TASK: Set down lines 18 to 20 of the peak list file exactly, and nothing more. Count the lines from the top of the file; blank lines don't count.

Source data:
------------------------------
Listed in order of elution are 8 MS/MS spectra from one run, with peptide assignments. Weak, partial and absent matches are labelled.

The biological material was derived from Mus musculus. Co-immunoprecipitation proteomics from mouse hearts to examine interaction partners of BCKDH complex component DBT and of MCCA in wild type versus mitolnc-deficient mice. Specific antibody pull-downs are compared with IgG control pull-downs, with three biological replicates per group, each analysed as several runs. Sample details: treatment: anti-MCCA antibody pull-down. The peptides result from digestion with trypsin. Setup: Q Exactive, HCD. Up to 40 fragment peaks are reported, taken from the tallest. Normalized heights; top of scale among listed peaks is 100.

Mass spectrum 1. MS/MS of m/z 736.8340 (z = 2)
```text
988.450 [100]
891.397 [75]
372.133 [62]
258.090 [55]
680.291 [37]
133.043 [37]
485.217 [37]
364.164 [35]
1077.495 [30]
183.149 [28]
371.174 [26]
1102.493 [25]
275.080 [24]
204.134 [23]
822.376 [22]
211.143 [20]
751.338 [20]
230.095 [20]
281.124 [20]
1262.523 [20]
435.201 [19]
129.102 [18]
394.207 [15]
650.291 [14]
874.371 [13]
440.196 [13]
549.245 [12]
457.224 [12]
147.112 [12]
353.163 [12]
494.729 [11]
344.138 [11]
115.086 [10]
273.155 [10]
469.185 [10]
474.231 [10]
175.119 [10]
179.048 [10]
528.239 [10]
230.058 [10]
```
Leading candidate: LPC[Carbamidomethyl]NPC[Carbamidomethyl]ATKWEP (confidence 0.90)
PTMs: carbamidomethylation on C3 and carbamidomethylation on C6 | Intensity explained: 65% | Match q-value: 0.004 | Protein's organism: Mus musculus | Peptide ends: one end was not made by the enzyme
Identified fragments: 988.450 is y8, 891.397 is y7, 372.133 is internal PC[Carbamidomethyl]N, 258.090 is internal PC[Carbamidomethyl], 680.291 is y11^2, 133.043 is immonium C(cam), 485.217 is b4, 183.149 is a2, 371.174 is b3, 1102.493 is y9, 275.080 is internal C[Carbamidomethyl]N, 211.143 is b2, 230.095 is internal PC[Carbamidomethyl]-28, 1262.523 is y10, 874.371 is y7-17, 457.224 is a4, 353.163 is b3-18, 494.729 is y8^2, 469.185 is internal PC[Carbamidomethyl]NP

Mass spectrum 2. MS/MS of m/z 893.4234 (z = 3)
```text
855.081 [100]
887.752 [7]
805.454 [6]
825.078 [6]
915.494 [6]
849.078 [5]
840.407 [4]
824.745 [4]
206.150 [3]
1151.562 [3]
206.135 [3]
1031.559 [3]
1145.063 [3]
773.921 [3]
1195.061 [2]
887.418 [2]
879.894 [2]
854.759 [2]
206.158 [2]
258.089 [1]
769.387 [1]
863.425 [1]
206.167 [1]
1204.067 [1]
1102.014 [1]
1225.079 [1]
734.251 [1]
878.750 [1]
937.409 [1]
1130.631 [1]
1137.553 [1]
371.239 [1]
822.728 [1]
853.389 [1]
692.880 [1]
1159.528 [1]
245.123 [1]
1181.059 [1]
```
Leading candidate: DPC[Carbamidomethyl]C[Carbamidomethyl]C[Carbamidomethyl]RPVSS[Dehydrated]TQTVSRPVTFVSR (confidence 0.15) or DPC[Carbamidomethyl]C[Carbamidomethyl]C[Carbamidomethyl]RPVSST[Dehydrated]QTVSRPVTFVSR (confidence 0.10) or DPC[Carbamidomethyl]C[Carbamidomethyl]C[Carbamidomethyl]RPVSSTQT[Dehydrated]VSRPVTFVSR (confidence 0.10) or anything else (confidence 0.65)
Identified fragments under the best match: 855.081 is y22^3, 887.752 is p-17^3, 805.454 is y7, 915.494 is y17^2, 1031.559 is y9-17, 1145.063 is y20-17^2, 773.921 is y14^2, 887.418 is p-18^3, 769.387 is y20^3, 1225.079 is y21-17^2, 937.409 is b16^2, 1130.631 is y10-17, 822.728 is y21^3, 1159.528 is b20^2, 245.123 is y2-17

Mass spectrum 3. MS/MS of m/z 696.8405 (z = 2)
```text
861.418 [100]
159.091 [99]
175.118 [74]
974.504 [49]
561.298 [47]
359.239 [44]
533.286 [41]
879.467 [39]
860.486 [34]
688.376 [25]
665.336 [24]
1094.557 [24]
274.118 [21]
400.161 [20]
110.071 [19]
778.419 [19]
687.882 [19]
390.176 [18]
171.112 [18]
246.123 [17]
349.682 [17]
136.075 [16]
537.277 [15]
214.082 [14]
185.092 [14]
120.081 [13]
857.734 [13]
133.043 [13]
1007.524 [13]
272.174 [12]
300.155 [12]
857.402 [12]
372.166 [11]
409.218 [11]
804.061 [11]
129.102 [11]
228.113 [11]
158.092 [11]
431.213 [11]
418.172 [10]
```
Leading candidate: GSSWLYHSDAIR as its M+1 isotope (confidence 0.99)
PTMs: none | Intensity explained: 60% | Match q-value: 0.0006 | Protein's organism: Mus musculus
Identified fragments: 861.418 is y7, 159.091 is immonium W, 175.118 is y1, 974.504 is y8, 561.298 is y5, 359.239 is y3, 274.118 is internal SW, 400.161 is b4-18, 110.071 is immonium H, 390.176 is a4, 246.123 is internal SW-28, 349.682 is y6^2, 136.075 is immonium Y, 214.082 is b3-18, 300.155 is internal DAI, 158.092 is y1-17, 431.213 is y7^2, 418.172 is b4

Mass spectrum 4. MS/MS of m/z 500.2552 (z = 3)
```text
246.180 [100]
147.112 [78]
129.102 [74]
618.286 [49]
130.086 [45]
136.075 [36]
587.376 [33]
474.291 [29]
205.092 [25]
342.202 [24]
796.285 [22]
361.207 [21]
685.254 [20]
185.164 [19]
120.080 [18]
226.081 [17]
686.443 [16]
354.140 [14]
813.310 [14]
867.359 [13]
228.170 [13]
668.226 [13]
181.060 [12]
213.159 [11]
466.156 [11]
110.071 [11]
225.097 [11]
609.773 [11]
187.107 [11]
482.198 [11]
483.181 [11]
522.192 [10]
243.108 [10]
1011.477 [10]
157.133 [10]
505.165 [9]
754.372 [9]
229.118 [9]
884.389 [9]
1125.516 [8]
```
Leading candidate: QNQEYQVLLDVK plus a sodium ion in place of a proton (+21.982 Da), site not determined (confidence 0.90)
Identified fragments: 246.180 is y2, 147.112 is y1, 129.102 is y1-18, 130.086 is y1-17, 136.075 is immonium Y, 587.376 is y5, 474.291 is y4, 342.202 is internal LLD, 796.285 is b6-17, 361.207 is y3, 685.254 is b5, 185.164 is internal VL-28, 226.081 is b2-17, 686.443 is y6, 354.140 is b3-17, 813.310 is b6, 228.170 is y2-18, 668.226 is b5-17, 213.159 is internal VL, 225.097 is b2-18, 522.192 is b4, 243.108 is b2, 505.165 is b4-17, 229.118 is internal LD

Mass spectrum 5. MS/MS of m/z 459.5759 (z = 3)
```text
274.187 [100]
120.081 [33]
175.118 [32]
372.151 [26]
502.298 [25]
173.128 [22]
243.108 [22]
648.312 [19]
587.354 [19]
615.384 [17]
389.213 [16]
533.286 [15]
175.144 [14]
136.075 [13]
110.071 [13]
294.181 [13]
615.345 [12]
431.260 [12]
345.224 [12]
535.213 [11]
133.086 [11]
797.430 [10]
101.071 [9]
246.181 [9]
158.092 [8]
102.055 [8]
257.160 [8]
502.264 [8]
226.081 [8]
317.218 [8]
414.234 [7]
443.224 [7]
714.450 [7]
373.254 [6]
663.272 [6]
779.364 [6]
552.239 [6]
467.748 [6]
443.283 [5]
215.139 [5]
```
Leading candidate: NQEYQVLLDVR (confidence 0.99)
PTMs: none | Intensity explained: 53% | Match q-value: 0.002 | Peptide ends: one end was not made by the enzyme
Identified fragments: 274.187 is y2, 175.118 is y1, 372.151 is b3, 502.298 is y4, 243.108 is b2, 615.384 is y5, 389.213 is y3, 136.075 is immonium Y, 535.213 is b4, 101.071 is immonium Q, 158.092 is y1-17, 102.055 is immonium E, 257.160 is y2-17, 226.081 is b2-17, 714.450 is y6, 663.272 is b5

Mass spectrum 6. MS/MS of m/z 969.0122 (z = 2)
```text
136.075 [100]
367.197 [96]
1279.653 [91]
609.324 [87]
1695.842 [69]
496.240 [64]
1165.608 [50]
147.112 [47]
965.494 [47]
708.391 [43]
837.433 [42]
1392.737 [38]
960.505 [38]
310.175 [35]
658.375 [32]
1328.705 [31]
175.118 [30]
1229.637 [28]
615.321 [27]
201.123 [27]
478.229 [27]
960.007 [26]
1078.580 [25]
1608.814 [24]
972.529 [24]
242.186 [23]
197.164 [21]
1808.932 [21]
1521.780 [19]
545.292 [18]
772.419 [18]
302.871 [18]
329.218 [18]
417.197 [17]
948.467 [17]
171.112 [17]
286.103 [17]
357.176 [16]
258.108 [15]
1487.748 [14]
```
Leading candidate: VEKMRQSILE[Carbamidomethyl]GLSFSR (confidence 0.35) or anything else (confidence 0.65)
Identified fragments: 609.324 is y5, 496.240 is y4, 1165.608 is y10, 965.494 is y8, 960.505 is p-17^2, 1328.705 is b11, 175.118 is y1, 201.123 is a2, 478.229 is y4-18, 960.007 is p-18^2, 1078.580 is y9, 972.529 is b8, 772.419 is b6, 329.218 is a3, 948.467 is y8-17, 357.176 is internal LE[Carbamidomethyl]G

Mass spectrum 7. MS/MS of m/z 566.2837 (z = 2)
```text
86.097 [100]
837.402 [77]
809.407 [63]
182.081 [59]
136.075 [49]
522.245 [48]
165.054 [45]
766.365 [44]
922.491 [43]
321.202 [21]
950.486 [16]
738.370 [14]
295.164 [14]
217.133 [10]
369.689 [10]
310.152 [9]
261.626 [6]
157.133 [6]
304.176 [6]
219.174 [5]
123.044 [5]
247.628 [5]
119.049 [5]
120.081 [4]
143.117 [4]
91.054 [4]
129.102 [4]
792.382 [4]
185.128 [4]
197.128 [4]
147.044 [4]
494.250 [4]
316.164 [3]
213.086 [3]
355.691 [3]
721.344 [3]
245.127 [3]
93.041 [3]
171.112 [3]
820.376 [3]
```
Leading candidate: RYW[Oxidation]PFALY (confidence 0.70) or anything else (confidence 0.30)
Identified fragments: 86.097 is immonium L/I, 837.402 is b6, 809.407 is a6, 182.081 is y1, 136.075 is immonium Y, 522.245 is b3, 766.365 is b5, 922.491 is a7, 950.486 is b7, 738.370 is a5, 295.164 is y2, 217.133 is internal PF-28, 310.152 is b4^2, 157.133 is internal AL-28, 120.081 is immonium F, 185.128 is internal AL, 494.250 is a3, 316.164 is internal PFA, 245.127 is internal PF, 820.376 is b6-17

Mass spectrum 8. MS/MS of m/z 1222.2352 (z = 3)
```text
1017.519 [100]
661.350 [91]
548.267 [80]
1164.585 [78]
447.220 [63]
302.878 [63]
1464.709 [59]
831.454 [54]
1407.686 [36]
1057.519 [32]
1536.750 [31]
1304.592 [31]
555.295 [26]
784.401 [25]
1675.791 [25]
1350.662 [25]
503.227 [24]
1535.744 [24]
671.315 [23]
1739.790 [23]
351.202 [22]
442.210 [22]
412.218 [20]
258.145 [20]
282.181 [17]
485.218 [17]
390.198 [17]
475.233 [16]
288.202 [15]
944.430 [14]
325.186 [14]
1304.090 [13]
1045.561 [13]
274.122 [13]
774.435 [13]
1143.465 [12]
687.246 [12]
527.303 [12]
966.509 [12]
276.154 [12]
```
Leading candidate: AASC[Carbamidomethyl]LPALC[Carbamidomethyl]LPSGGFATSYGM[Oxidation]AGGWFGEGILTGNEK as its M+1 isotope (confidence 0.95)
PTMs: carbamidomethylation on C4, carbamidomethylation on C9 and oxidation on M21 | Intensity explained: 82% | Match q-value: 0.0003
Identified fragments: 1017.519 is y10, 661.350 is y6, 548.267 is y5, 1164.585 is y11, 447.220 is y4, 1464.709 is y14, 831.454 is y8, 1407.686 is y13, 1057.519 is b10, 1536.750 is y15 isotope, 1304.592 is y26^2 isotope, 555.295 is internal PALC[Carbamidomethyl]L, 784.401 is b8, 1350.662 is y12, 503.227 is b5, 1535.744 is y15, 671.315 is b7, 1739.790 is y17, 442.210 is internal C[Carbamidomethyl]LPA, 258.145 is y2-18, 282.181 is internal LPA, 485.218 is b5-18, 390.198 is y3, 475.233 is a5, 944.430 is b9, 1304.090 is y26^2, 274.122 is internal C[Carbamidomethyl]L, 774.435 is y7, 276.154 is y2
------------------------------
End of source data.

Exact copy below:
204.134 [23]
822.376 [22]
211.143 [20]